a pressure relief valve assembly secured to said lid and received within said aperture for venting the interior of the tank to the atmosphere in the event of a gaseous pressure buildup within the tank beyond a certain predetermined level,
said valve assembly including:
a discharge outlet;
discharge passage means communicating with said outlet;
a valve shiftable by gaseous pressure buildup in said passage means from a closed position closing the outlet to an open position opening the outlet;
means for yieldably biasing the valve toward said closed position to maintain the valve normally closed;
a reaction piston movable with the valve and having a working surface exposed to said passage means simultaneously with the valve in a disposition for counteracting the tendency of a sudden surge of liquid to open the valve;
a neutralizing surface operably associated with said reaction piston for exposure to gaseous pressure buildup simultaneously with the working surface of the piston in a disposition for counteracting the effect of the working surface of the reaction piston during such gaseous pressure buildup; and
restricted access means communicating said neutralizing surface with the exterior of the assembly in a manner to delay access to the neutralizing surface by a sudden liquid surge while permitting said simultaneously exposure of the working surface and the neutralizing surface to gradual gaseous pressure buildup whereby to protect the valve against opening during a sudden liquid surge.
11. In a manhole cover assembly as set forth in claim 10,
said neutralizing surface comprising part of said piston.
12. In a manhole cover assembly as set forth in claim 11,
said piston having a pair of oppositely directed faces with respect to the path of travel of the piston during movement between its open and closed positions,
said surfaces being on opposite ones of said faces.
13. In a manhole cover assembly as set forth in claim 10,
said restricted access means including port means dimensioned to limit the volume of surging liquid that can reach said neutralizing surface of the reaction piston within a predetermined amount of time.
14. In a manhole cover assembly as set forth in claim 10,
said assembly further including a hollow body provided with an internal bore which has said outlet at one end thereof and an outer wall having lateral inlets therein for communicating the bore with the ambient pressure of the interior of the tank,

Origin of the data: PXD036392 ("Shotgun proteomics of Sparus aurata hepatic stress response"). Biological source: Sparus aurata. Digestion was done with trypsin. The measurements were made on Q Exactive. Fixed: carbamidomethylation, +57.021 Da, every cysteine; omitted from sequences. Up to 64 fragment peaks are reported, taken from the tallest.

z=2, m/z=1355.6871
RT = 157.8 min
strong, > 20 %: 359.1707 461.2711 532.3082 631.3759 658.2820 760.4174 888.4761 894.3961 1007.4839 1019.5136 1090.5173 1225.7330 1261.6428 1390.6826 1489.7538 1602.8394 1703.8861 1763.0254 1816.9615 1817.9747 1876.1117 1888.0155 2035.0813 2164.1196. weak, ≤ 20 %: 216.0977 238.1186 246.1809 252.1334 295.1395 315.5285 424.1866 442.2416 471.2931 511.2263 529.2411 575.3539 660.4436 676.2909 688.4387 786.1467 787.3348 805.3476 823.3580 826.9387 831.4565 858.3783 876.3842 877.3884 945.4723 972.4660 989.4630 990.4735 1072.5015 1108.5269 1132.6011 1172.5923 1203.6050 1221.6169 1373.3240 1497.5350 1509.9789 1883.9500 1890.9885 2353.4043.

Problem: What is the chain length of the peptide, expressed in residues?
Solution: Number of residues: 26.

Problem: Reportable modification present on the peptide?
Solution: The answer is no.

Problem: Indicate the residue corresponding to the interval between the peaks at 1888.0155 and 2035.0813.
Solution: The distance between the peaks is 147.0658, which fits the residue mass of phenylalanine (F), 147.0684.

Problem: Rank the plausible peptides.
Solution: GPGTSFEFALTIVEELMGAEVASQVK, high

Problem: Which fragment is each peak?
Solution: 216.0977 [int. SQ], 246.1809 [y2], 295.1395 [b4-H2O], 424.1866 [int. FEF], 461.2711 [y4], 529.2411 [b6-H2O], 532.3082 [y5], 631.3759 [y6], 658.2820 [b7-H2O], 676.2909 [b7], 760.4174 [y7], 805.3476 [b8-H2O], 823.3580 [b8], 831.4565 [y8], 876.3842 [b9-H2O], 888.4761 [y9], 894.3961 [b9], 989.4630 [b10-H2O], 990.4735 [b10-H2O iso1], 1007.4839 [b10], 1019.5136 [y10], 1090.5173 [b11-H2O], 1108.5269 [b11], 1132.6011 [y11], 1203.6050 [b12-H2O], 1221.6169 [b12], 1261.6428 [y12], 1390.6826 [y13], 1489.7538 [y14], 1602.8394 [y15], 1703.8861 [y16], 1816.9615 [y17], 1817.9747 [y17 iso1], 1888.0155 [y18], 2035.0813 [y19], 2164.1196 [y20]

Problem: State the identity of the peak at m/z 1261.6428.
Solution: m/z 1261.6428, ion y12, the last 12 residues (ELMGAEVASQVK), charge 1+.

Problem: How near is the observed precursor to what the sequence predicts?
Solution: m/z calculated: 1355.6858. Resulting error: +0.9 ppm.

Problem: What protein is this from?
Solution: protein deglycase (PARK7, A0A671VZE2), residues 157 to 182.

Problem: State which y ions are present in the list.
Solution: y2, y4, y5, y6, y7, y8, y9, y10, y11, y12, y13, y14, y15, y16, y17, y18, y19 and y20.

said valve having an axially extending stem secured thereto,
said reaction piston being secured to the stem in spaced relation to the valve for defining a working pressure chamber therebetween which is in continuous communication with the interior of the tank via said lateral inlets,
said working pressure chamber comprising said passage means, and said working surface of the piston comprising a working face of the piston exposed to the working pressure chamber,
said body including an inner end wall remote from said outlet, defining an inner end of the bore, and defining at least a portion of said restricted access means,
said piston cooperating with the end wall to define a neutralizing pressure chamber therebetween which is in constant communication with the interior of the tank via said restricted access means,
said neutralizing surface of the piston comprising a neutralizing face of the piston directed oppositely from said working face and exposed to the neutralizing chamber.
15. In a manhole cover assembly as set forth in claim 14,
said body further including a generally cylindrical spring housing projecting outwardly from said end wall,
said stem projecting beyond said reaction piston and into said housing,
said yieldable biasing means including coil spring means contained within said housing and coupled with said stem in a manner to yieldably urge to the valve toward its closed position.
16. In a manhole cover assembly as set forth in claim 15,
said spring housing having port means therein comprising at least a portion of said restricted access means,
said housing including a sidewall and said port means including a port in said sidewall.
17. In a manhole cover assembly as set forth in claim 16,
said spring housing including a transverse end wall having an opening that comprises a portion of said port means,
said stem being disposed to restrict flow into the housing through the opening when the valve is closed and to diminish the amount of restriction through the opening when the valve is opened.
18. In a manhole cover assembly as set forth in claim 15,
said coil spring means including a pair of concentrically disposed coil compression springs operably coupled with one another in a series relationship to reduce the effective spring rate of the coil spring means.
19. In a cargo tank for volatile liquids, the improvement comprising:
a tank wall;
an aperture in said wall; and
a pressure relief valve assembly mounted on said wall and received within said aperture for venting the interior of the tank to the atmosphere in the event of a gaseous pressure buildup within the tank beyond a certain predetermined level,
said valve assembly including:
a discharge outlet;
discharge passage means communicating with said outlet;
a valve shiftable by gaseous pressure buildup in said passage means from a closed position closing the outlet to an open position opening the outlet;